Native American Doubleball: The Woman’s Ball Game

Doubleball, also known as the women’s ball game, was played by many Native women of the Western Great Lakes and Plains regions. It was also played in California where, in contrast, it was played by men. A very social game like lacrosse, the players are given to pageantry.

“The young women of the village decorate themselves for the day by painting their cheeks with vermilion and disrobe themselves of as much unnecessary clothing as possible, braiding their hair with colored feathers, which hang profusely down to the feet.” – of Missisauga (Ojibwa) Doubleball (Culin, 1975: 654)

Doubleball was also played nearly the same as the Native sport of lacrosse. The game ball was tossed and caught with the racket – a wooden stick usually featuring a slight curve at the throwing end. Each player had one stick (although Catlin describes the Dakota players each using two) that measured two to six feet in length, that they employed in throwing, catching, and picking up the doubleball.

“They throw them [the doubleball] in the air by means of a staff excellently shaped for the purpose, and catch it ever so cleverly. The stick is sharp and slightly bent at the end, and adorned like the racquets [lacrosse rackets]. I once saw a very neat model of these instruments for the women’s throwing game suspended to the cradle of a little girl.” – of Chippewa (Ojibwa) Doubleball (Culin, 1975: 650)

The game ball was a set of two stuffed hide bags (usually stuffed with sand or small rocks) or wooden billets connected together. Two teams competed in a game, and anywhere from six to hundreds of women played on a side. The object was to throw the doubleball past the goal, or strike the goal itself. Goals consisted of mounds or blankets on the ground, tree limbs, or erected poles at each end of the ball field that measured up to one mile in length.

“The game is only played by women. They like to get two trees some distance apart – say a quarter of a mile – and use outstretched limbs for the goals. The ball must be thrown on the goal.” – of Sauk and Fox (Mesquaki) Doubleball (Culin, 1975: 655)

It was a sport that required much skill and strength.

“The game is played by women only, any number, but not by the old women, as great powers of endurance are required. It is in many respects similar to lacrosse. The game is a very interesting one and develops much skill. It is highly beneficial, as it develops a fine, robust class of women.” – of Cree Doubleball (Culin, 1975: 652)

It was a contact sport that could and did cause its players injury.

“Crowds [players] rush to a given point as the ball is sent flying though the air. None stop to narrate the accidents that befall them, though they tumble about to their not little discomfort; they rise, making a loud noise between a laugh and a cry, some limping behind the others, as the women shout” – of Missisauga (Ojibwa) Doubleball (Culin, 1975: 654)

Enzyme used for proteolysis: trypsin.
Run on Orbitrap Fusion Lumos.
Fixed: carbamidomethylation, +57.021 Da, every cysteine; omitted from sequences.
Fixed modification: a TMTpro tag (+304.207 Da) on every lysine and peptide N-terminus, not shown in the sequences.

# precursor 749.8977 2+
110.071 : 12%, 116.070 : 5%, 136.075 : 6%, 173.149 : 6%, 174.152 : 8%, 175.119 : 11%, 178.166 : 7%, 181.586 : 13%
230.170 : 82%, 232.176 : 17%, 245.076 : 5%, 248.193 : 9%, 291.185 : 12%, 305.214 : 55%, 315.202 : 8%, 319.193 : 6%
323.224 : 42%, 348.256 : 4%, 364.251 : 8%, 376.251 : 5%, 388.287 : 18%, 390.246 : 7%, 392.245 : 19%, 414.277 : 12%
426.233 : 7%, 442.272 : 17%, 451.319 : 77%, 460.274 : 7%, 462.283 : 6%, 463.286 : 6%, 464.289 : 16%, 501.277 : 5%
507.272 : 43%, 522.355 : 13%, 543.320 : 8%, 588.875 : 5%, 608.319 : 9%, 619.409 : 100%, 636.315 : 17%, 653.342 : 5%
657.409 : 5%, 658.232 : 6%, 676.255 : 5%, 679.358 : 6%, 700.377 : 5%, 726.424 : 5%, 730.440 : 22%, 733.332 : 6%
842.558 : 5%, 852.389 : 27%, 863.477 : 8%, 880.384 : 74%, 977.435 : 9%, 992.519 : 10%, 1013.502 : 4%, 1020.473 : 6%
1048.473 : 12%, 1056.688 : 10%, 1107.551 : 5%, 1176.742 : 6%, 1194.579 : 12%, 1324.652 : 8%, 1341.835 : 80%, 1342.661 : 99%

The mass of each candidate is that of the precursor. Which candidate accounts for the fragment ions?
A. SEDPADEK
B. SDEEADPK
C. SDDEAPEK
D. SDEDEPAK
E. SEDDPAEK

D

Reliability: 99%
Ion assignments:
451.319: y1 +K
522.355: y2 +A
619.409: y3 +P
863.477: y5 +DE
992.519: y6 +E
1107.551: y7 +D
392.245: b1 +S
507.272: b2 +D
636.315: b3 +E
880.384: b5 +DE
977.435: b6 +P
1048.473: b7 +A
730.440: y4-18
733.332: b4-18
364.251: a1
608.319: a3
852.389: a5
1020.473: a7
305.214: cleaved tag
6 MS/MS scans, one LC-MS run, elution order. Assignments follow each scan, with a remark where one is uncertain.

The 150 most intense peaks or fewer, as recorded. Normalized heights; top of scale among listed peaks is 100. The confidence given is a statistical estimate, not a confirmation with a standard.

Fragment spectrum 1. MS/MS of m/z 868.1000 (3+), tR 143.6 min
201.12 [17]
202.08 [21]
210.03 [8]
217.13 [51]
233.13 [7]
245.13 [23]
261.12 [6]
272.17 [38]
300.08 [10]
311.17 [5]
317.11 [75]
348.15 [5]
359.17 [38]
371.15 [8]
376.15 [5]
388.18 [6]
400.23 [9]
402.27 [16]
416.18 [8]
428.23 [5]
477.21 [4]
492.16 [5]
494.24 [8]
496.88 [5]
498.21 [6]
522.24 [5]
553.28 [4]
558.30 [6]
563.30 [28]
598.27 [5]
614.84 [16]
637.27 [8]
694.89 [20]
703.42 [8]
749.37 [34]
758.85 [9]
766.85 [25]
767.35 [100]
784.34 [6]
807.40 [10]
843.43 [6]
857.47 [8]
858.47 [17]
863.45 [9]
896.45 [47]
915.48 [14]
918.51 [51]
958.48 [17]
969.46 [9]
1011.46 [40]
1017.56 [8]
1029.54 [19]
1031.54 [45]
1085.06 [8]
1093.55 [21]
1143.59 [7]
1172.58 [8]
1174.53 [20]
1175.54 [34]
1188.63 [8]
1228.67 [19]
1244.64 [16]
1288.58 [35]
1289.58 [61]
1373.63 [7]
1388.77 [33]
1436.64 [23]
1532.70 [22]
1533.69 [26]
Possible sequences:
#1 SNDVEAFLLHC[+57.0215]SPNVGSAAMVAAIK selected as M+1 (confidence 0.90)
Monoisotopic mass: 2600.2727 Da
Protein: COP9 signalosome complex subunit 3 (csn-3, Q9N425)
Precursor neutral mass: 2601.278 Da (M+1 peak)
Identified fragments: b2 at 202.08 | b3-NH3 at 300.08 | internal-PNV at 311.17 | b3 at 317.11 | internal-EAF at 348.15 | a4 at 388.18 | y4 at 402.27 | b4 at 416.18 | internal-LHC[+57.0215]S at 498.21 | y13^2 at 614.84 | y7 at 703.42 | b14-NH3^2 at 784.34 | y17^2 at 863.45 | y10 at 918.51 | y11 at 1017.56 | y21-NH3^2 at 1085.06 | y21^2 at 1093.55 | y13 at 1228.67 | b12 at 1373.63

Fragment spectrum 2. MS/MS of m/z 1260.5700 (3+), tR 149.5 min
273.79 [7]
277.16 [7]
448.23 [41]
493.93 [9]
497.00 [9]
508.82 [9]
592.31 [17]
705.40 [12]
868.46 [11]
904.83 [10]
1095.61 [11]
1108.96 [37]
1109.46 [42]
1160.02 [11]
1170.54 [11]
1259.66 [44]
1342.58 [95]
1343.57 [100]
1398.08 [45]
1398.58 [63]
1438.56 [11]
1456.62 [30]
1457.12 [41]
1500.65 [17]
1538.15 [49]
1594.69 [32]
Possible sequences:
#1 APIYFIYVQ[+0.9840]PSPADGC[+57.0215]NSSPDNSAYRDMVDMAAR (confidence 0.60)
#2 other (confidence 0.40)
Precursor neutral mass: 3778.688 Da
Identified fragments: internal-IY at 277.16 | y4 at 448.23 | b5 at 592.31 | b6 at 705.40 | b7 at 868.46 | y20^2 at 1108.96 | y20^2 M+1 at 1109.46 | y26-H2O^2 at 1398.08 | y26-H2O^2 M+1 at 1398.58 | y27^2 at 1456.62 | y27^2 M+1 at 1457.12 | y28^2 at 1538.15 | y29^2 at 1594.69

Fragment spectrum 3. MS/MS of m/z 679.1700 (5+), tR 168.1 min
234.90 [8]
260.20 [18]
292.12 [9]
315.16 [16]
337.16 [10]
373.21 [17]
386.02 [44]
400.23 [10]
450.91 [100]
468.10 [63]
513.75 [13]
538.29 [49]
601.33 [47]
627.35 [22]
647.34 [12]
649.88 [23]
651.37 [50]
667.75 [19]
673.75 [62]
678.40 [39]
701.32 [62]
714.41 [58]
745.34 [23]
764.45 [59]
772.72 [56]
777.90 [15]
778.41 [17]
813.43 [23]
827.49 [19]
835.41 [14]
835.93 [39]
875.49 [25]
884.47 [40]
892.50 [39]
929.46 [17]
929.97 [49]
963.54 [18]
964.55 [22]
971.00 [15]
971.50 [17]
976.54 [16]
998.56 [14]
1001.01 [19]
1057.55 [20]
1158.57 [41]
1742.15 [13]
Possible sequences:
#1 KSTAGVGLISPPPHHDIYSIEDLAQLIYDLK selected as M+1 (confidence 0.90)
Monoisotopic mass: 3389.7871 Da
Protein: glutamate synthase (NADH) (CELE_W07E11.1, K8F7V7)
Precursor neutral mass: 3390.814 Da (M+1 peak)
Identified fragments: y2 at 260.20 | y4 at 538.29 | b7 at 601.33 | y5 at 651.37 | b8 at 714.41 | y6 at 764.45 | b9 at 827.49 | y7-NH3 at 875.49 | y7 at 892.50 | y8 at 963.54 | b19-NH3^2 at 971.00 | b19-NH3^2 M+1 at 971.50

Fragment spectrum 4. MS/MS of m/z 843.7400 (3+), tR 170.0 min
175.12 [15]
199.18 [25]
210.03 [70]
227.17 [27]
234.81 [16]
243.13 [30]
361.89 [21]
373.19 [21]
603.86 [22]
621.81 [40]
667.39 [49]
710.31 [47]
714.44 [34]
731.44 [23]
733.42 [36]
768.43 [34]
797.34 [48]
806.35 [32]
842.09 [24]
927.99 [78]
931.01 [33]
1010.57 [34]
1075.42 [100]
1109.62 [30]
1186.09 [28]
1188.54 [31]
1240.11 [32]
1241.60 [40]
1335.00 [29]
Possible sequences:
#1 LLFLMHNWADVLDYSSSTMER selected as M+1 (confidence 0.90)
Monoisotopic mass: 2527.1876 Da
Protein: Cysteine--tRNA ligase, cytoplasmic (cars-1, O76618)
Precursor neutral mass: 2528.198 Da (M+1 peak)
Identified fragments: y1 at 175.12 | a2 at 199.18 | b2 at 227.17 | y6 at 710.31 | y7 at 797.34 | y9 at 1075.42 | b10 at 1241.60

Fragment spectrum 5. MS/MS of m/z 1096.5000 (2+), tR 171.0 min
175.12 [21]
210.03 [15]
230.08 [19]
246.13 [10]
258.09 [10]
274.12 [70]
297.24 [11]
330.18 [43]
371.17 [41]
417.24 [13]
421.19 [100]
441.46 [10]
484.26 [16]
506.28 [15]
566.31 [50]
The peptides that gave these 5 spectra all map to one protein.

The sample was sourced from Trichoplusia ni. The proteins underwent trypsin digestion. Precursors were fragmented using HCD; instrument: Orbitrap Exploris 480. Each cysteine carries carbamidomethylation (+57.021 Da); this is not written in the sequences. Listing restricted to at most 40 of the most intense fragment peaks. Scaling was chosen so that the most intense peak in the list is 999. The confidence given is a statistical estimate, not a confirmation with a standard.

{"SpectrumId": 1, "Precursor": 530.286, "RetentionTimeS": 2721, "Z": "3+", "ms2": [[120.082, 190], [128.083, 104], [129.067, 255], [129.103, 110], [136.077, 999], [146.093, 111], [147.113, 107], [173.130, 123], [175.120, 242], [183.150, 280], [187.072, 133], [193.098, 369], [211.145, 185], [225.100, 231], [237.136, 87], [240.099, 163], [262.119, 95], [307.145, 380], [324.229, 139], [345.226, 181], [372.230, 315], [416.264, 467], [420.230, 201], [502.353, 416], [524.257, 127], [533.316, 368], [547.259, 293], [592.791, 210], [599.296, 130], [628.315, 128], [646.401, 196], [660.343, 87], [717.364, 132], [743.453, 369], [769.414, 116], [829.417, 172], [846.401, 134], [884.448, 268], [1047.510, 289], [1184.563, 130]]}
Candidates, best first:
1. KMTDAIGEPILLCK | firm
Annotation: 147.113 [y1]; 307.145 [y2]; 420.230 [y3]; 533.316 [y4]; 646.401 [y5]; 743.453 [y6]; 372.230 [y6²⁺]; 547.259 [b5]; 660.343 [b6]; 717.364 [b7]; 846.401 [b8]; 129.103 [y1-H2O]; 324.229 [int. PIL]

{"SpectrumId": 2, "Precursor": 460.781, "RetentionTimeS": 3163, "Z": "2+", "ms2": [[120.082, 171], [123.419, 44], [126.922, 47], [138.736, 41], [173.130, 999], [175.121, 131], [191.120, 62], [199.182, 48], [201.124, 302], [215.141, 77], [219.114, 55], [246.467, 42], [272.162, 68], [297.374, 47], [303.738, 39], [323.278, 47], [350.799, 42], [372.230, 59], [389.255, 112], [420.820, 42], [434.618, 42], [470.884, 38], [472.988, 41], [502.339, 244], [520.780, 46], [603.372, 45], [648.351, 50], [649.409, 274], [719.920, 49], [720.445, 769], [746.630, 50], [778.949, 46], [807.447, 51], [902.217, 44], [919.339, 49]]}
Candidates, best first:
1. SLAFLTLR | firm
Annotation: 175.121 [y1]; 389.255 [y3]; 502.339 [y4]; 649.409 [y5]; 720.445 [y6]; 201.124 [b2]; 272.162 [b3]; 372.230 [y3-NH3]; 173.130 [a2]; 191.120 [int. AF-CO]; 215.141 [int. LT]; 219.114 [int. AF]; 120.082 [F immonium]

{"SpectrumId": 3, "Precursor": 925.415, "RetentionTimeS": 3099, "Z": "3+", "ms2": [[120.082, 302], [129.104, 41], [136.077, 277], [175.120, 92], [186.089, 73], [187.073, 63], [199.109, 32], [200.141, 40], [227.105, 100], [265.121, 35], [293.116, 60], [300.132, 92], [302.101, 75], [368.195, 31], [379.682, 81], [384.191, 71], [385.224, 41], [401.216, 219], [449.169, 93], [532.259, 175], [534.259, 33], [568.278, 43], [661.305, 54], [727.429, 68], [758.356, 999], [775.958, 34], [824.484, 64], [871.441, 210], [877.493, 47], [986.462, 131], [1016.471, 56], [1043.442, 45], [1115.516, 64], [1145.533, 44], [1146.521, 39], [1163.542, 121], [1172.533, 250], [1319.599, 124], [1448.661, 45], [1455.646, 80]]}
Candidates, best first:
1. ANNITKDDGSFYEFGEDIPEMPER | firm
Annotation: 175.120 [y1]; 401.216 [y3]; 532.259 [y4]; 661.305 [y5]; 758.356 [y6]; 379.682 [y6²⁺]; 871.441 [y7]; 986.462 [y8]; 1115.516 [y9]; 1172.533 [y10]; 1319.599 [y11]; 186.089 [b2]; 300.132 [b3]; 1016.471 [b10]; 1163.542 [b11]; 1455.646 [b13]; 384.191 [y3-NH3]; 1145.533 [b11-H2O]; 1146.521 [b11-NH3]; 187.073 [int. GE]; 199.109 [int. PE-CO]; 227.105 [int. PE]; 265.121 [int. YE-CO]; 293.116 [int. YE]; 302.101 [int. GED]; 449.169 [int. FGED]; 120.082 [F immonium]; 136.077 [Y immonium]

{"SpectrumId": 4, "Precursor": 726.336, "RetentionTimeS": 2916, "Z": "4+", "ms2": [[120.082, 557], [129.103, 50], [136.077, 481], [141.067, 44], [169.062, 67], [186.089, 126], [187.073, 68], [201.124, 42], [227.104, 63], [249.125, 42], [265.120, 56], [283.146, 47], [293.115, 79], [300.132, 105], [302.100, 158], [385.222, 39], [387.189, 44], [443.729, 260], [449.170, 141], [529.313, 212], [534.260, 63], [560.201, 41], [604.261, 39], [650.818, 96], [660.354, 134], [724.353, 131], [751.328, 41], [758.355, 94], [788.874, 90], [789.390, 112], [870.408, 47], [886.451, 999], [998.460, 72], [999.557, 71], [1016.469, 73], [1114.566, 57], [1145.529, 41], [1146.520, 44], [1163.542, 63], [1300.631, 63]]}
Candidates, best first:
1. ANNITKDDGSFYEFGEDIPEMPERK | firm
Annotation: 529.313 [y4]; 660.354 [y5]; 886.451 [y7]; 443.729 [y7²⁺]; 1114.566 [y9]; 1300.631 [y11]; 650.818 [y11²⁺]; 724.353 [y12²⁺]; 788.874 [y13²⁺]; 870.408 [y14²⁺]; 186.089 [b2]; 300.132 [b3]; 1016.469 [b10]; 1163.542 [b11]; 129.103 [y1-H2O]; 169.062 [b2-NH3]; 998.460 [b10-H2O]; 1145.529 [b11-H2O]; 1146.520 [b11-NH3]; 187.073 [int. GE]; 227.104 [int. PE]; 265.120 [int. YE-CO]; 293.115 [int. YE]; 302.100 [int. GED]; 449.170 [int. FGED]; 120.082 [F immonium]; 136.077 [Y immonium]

More than a sport just for players, this social activity provided a mode of reciprocity. Onlookers were compelled to make bets on the game’s outcome, and the players themselves may receive prizes when they win a game.

“Worked garters, moccasins, leggins, and vermillion are generally the articles at stake. Sometimes the chief of the village sends a parcel as they commence, the contents of which are to be distributed among the maidens when the play is over.” – of Missisauga (Ojibwa) Doubleball (Culin, 1975: 654)

It was such a joyous occasion that it was even requested to liven the spirits of the sick (as in a case recorded among the Missisauga).

“My mother was very sick she told my father that it was her wish to see the Maiden’s Ball Play, and gave as her reason for her request that were she to see the girls at play it would so enliven her spirits with the reminiscences of early days as to tend to her recovery.” – Missisauga (Ojibwa) Doubleball (Culin, 1975: 654)

Native Tribes and Communities Cited Historically As Playing Doubleball
According to the comprehensive collection “Games of the North American Indians” by Stewart Culin – not to insinuate that other Nations did not.

Chippewa (Ojibwa)
Dakota (Sante)
Fox (Mesquaki)
Mississauga (Ojibwa)
Uinta Ute

Source: “Games of the North American Indians” by Stewart Culin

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